Martin recorded her vocals in a cheap recording studio, as he was typically just using a Shure SM58 mic and an Avalon compressor. “I was embarrassed, feeling it would be impossible to get a good sound for her with what I felt was my lo-fi studio set-up at the time,” he says.
“After recording the first two tracks with [Kevin], I started to feel as if I was on a different planet, and I really wanted to explore more of this unusual invention,” counters Warrior Queen. “His genuine love for music, his ability to enhance the music to a higher level, his expectations… he was creating a whole new era!”
Flow Dan concurs: “Working with The Bug is exciting for me because he prefers the more raw side of my style as an artist, as opposed to when I’m doing my solo and Roll Deep projects. I need to vary my style and sound to keep me and my fan base interested… and I never know what to expect from his beats.”
“The care I took over the vocal recordings [on London Zoo] was absolutely as crucial as the beats themselves,” says Martin. “I want to recognize someone’s voice when they make music. I want to know that someone is making music because they need to make music, because it’s a compulsion or an obsession.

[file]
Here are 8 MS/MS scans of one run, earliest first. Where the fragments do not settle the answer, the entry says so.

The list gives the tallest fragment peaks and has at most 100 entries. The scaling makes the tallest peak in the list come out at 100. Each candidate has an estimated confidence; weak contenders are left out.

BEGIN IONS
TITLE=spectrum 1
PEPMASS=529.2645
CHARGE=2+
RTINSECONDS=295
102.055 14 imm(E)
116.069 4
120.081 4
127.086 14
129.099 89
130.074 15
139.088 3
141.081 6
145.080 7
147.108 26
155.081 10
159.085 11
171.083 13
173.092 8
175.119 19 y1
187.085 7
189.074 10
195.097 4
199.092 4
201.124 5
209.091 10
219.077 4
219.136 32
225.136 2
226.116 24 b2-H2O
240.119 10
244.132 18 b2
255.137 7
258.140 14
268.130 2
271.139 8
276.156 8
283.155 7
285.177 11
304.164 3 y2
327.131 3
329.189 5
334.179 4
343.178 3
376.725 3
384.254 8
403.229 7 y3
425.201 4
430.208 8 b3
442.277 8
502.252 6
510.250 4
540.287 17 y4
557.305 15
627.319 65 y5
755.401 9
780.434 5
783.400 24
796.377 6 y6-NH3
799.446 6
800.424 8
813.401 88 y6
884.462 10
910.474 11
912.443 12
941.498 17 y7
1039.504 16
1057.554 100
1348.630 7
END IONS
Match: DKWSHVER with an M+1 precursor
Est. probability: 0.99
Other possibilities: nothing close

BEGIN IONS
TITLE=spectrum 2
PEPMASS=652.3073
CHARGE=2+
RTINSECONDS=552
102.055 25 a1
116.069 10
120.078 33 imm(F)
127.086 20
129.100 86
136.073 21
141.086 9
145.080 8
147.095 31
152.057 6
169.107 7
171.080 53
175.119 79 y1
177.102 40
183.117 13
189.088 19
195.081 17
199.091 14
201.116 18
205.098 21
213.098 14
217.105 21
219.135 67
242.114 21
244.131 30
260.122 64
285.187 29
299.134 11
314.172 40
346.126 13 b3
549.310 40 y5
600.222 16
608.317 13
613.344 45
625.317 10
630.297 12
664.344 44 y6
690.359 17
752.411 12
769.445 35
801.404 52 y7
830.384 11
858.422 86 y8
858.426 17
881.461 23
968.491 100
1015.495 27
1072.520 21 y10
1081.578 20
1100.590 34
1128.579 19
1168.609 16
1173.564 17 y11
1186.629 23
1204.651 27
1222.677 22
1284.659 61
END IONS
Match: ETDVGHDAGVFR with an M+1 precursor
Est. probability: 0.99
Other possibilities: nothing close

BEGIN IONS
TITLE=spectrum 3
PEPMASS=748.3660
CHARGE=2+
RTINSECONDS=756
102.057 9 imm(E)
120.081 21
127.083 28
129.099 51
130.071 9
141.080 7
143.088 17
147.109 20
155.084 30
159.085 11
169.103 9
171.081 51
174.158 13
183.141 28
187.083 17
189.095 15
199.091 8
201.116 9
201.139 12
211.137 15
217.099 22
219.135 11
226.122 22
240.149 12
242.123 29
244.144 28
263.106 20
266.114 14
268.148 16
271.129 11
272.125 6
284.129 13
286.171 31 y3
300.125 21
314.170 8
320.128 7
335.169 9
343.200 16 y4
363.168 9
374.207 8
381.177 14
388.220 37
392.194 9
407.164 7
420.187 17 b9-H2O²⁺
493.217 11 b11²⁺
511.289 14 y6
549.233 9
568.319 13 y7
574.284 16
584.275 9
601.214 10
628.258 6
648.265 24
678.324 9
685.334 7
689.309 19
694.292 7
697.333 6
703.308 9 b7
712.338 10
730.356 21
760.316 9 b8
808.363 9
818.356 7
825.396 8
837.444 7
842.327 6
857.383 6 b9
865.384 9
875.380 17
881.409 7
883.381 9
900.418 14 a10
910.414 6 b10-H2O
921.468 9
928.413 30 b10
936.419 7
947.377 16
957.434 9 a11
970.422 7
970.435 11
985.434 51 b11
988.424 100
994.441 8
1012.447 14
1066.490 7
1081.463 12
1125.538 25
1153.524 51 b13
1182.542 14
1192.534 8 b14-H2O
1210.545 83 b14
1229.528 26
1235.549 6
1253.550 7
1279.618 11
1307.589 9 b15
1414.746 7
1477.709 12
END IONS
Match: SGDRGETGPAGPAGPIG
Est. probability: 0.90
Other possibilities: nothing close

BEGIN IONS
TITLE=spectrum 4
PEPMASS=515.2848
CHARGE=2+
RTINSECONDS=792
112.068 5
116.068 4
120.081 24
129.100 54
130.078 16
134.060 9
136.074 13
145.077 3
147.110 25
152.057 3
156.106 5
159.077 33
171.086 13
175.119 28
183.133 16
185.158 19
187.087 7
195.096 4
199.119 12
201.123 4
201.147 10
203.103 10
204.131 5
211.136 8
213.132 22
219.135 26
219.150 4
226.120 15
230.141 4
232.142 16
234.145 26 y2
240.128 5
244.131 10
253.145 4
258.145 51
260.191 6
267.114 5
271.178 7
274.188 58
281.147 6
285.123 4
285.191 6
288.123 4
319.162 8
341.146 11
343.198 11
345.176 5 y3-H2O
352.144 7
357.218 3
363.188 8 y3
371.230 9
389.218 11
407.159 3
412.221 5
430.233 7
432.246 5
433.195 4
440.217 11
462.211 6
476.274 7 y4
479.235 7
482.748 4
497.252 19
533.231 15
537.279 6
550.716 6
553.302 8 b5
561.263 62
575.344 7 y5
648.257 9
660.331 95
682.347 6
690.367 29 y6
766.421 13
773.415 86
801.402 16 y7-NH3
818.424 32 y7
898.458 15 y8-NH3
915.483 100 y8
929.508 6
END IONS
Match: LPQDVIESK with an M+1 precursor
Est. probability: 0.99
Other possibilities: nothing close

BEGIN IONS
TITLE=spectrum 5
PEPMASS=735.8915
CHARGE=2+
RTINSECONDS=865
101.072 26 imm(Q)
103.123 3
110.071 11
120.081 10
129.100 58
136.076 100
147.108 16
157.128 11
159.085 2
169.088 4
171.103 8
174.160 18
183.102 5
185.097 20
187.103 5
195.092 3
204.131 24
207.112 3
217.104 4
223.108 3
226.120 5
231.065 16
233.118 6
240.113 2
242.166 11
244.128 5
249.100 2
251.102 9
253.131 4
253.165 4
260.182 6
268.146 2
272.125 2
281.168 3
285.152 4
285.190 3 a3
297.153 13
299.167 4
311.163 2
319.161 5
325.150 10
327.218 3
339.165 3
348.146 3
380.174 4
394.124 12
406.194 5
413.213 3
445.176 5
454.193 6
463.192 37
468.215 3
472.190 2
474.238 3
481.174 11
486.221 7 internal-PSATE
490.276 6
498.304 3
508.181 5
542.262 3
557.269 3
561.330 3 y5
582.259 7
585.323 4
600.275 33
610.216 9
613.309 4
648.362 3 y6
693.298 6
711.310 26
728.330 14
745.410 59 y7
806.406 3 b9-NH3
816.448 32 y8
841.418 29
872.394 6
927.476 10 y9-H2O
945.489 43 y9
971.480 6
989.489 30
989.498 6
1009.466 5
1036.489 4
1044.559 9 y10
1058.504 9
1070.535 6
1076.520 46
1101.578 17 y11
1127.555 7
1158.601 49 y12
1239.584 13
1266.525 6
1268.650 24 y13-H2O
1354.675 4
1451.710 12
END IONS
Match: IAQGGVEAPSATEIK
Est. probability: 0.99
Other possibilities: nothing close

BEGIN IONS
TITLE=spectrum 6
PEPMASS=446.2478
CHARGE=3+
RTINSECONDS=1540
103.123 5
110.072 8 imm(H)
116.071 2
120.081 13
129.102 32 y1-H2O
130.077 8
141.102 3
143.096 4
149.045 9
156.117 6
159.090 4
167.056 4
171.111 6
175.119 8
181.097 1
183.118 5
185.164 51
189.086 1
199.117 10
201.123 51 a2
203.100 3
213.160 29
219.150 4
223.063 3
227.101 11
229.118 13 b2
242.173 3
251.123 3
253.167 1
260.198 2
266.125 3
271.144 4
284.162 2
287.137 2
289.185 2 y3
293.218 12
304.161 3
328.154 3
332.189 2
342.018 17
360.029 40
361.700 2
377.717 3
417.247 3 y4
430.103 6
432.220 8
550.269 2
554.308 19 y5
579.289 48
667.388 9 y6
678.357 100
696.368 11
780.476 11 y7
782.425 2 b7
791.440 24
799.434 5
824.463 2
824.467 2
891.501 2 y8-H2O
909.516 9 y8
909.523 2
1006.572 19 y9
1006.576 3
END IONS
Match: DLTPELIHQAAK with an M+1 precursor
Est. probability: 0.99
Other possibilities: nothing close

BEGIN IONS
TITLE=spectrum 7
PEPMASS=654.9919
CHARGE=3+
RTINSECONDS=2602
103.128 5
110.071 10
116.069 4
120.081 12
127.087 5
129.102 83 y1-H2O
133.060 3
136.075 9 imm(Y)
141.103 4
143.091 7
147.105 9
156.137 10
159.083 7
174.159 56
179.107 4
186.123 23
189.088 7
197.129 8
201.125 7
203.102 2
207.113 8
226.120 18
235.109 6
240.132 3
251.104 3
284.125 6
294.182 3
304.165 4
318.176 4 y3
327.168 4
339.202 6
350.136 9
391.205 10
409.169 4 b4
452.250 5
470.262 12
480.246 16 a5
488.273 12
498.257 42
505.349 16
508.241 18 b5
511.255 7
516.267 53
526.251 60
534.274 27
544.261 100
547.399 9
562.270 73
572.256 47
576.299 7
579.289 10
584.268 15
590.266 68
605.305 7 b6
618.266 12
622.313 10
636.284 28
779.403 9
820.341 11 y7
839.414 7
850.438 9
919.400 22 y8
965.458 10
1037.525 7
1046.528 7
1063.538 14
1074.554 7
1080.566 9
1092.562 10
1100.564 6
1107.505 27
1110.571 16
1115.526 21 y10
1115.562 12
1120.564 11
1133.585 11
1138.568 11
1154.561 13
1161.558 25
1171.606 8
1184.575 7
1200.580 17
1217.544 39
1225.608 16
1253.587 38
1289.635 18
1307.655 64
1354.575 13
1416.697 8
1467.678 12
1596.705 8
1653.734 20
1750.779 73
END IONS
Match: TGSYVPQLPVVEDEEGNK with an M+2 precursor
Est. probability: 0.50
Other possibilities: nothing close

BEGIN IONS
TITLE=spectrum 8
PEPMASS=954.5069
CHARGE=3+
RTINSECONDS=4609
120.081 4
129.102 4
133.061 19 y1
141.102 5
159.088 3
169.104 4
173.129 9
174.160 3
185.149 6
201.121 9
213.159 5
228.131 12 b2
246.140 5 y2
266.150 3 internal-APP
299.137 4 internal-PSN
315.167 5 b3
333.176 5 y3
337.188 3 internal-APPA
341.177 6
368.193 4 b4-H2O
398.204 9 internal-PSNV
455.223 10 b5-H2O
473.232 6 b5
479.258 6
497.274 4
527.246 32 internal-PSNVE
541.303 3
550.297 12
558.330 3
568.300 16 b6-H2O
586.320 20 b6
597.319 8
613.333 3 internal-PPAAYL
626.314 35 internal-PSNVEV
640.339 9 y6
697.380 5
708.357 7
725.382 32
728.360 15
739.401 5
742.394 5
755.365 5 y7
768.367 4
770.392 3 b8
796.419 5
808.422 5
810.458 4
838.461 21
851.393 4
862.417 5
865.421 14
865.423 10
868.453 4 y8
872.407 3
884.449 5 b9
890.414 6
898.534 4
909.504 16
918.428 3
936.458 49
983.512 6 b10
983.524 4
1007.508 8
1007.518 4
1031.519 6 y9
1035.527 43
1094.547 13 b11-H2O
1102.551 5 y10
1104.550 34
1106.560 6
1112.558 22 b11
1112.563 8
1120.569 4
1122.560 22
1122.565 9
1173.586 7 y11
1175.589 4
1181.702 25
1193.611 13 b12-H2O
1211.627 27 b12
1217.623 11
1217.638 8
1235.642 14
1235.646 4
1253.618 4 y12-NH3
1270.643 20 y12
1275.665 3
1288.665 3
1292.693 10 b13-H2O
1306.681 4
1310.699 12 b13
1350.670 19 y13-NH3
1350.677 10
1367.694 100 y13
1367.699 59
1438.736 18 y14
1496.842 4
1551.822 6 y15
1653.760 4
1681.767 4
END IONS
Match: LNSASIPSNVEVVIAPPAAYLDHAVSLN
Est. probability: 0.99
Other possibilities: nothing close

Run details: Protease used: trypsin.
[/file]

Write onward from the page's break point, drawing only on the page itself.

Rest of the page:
“As I got to know Warrior’s studio habits better and appreciated just how good she is, I realized that we seem to bring the best out of each other in the studio, as we have been able to increasingly throw fresh ideas at each other every time we work together. And finally I have assembled a vocal recording chain I feel does justice to her unbelievably unique voice. By recording through a Neumann U87 AI into a distressor and my Soundcraft Ghost desk, I feel it’s been possible to get a clear, warm tone that avoids being too harsh or top-heavy.”